I have a foot in both countries, and it is interesting to compare the difference in approach, but you also need to have an understanding of the background and surrounding systems and social environment. Maybe Dutch stairs are unsafe in isolation to a Brit, but to someone who has grown up with them, in a country where they are the norm and the surrounding systems are in place, maybe they are not...
Hence my interest in any comparative data. What is best and what is in the regulations is never a 1 to 1 relationship anyway in any country.
I even have a link on my desktop to a site where uncertificated people discuss how to modify the fixed electrical wiring in their houses without official approval! Consumer units , breakers and all!! Fortunately the government in the country concerned is going to regulate all that from next April. :-)
Cheers, Eric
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AFAIK there are no regulations about the width of stairs, and turning is alowed provided going is still OK.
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It is not so much a going but an ascent. Untrained british visitors are provided with a rope and iceaxe.
The stairs are far steeper than anything of relatively recent build in the UK, the only comparison I have is with an 1859 terraced servants cottage that had something slightly less steep. I might measure up tonight, but for now, can I describe it as follows;
4 bed house with two upper floors.
If you stand on the 1st floor landing to descend there is a +- 80 cm wide top step. The stairs spiral away immeadiatly from this, at such a pitch that your first step down has to be on your right foot. If you led with your left you would have approx a 1m drop before you hit a step. The stairs are essentially a flattened spiral, which provides the only access to the two upper floors. (also they are polished wood with a bit of stick on carpet covering part of the treads)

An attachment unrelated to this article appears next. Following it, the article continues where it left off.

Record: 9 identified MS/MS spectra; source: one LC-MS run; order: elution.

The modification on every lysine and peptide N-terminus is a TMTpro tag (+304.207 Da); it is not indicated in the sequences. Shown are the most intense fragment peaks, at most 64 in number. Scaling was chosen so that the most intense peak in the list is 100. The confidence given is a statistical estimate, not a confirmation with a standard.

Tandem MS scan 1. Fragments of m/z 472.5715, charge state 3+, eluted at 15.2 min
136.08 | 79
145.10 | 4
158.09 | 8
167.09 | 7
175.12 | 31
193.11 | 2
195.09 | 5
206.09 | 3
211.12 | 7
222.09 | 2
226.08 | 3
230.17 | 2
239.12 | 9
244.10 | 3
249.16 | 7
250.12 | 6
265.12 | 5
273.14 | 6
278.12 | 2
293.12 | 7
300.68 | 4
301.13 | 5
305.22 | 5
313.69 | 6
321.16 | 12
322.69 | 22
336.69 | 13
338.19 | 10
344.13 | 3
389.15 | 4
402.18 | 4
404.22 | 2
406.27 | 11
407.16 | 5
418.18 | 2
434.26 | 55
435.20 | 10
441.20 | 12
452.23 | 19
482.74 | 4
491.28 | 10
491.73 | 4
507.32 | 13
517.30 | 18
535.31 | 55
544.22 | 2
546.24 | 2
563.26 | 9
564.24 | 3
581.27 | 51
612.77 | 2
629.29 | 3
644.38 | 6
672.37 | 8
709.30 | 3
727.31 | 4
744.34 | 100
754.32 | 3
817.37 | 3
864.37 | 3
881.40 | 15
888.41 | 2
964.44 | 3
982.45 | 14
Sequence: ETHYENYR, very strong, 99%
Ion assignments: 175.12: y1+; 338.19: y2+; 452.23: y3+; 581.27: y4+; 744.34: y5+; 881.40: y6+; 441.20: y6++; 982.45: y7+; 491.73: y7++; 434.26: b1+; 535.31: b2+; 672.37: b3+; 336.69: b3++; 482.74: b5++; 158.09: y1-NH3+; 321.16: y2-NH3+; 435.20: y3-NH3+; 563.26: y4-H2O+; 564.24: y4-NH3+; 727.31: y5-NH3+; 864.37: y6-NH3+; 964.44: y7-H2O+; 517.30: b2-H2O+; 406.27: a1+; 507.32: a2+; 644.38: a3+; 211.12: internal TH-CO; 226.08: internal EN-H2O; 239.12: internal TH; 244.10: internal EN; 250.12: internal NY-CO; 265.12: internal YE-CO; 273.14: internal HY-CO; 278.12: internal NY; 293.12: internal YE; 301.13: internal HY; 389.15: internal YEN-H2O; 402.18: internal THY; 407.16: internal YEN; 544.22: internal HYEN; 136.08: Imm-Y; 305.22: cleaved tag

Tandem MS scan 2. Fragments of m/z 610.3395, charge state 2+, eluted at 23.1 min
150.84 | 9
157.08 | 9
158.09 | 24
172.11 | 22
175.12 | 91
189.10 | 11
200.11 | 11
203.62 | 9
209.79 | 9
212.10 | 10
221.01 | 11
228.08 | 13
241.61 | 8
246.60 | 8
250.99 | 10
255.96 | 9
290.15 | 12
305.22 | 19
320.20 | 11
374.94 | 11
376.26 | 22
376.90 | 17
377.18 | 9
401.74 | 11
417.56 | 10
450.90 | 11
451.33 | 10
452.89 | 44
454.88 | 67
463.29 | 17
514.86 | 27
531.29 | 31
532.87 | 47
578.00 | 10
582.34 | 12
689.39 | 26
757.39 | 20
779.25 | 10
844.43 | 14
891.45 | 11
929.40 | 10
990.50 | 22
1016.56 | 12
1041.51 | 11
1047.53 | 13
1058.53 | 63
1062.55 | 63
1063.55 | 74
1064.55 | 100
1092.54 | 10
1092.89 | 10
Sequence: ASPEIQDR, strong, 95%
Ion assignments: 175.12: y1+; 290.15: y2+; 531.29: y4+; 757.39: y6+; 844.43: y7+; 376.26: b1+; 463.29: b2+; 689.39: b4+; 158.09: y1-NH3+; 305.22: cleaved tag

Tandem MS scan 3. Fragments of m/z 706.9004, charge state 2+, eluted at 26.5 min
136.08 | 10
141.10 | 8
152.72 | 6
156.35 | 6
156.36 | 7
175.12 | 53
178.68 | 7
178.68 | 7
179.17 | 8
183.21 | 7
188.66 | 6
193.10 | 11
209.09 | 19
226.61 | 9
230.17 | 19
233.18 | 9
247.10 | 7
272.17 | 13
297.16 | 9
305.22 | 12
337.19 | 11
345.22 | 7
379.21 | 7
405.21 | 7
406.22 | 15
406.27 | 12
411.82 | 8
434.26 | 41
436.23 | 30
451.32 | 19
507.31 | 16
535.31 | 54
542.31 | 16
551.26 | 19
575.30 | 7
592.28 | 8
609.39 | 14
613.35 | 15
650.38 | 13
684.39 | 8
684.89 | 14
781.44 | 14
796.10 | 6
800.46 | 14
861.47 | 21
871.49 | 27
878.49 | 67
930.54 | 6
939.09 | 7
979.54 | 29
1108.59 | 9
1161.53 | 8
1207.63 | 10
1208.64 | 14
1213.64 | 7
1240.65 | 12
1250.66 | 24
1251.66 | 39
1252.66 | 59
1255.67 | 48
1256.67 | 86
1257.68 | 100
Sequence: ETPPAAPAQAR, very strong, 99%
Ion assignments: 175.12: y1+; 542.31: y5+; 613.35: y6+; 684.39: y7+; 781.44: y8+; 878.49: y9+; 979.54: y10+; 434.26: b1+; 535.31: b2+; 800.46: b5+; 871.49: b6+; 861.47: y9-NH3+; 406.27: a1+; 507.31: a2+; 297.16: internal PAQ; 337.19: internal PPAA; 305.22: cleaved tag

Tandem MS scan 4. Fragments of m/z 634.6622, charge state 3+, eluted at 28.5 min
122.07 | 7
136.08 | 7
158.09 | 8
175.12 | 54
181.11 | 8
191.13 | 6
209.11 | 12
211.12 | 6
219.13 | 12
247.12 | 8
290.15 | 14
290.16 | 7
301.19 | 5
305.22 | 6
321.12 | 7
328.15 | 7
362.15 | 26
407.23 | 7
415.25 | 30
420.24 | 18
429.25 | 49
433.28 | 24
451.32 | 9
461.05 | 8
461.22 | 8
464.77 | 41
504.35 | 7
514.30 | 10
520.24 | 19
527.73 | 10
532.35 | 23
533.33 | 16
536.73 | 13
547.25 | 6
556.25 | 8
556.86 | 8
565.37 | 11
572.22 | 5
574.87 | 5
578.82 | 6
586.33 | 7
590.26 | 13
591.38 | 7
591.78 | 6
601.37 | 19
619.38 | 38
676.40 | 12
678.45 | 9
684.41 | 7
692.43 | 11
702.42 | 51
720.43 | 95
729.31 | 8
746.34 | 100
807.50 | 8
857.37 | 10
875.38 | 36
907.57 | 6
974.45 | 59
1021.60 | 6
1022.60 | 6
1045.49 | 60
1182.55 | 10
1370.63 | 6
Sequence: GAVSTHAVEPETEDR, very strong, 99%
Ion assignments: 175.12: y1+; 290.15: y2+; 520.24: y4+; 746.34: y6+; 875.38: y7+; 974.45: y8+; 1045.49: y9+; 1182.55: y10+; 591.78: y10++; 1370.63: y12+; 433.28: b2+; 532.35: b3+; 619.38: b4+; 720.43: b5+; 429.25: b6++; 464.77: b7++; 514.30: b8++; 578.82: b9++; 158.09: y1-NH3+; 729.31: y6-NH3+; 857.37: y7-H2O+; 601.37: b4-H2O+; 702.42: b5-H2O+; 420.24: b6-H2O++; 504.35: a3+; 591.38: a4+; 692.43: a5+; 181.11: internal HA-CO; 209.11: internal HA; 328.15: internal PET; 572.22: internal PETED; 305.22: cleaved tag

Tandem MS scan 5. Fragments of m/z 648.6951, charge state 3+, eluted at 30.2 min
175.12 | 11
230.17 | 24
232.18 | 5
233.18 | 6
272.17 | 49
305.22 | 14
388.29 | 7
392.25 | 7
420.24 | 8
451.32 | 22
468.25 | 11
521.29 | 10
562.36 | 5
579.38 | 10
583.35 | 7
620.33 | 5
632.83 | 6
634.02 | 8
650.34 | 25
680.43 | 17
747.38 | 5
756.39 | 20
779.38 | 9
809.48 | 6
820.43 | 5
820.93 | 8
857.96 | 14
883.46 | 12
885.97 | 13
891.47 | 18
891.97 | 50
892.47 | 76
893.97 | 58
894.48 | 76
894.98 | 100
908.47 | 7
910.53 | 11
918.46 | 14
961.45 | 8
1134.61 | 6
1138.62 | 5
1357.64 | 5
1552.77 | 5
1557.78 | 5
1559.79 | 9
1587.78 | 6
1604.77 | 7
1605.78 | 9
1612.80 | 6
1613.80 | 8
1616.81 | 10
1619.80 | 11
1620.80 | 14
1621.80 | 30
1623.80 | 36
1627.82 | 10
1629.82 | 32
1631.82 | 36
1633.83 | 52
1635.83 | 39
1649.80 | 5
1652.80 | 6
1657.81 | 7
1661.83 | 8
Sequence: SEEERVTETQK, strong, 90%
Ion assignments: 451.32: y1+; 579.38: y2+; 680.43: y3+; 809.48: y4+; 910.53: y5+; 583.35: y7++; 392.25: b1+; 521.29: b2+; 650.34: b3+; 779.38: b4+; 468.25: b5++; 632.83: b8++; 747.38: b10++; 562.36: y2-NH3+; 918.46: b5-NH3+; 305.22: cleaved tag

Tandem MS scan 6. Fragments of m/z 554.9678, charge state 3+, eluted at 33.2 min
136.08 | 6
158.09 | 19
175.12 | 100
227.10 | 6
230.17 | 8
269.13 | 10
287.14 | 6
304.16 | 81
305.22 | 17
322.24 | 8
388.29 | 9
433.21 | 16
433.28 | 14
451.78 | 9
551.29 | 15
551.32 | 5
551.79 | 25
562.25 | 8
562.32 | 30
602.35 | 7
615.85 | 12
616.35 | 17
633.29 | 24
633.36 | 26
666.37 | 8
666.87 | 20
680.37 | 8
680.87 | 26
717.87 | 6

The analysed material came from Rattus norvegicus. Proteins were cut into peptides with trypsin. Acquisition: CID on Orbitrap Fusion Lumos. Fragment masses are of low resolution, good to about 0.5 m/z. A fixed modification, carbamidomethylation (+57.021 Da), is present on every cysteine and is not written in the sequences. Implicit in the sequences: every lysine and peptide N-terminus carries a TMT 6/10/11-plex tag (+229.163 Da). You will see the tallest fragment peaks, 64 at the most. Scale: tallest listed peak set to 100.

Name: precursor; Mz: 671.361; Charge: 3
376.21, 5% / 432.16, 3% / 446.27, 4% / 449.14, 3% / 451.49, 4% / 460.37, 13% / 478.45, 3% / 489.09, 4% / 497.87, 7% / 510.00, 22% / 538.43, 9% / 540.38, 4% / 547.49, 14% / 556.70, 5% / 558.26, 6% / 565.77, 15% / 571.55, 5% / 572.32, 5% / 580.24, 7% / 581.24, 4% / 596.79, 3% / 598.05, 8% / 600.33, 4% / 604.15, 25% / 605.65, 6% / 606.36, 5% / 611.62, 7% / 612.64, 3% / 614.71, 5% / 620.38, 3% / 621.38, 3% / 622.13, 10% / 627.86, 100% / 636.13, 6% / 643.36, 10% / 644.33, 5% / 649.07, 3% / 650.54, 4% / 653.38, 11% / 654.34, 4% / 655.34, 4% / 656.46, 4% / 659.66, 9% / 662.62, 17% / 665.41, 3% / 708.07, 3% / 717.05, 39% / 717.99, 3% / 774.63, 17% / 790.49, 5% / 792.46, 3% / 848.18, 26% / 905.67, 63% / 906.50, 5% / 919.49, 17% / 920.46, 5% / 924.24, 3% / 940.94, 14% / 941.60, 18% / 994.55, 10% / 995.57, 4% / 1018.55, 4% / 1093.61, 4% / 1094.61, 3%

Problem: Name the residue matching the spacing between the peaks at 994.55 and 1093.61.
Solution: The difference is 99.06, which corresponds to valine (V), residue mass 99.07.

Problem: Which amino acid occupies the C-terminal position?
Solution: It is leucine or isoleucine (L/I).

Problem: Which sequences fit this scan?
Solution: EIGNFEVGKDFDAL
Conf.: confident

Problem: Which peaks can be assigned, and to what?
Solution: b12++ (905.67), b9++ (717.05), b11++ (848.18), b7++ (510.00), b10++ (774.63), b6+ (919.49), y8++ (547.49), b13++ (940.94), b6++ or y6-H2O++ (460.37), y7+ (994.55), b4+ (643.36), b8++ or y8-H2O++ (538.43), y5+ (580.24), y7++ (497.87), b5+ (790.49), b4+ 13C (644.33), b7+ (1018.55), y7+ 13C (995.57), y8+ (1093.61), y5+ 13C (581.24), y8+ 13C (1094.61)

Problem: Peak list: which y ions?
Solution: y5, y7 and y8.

Are (wooden) spiral staircases allowed as the only means of access to upper floors in the UK?
I and the family learned very fast to hold the handrails, and 1 person only on the stairs at a time. At no pint is there space to put more than half of my size 10's on a step unless I put my foot sideways.
Actually such steep and narrow stairs tread are not unusual. I know of a couple of restaurants which are split between the ground and first floor, and there are stairs that are so narrow that I can only put my heels on the tread. Gripping for the customers and more so for the staff carrying food up and down.
It seems also to be ok to have mains power socket right next to a washbasin so you can plug in your (unfused) hairdrier etc.
I would assume that there are more stair deaths and bathroom electrocutions in Holland than in the UK, hence the question for comparative data to confirm my prejudice.. however I know sometimes the facts can be different to what is "obvious".
Eric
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80cm is only slightly narrow - I was imagining less.

To match with the polished wooden footwear?

That sounds like too small a going for the UK, and I now presume that is what you meant by 'narrow' Does the whole flight only turn through 180 degrees?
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:-)

Measured up last night. The width at the top is less than I said, 58 cm to be precise. The stair turns 180 deg, but as it is built in a rectangular void the stairs are all different widths. The drop is 3.2 metres, and the horizontal length, if you measure down the middle of the steps, is about 1.4 metres.
The arrangement is identical to reach the top floor.
I don't know how this compares to uk regs, but it strikes me as a bit steep. And, as I say, I have seen steeper!
Like the old joke about the chap jumping off the skyscraper says, the trip down is easy, it is just stopping at the bottom that is the problem.
Cheers, Eric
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AIUI the horizontal length down the middle should be slightly longer than the drop.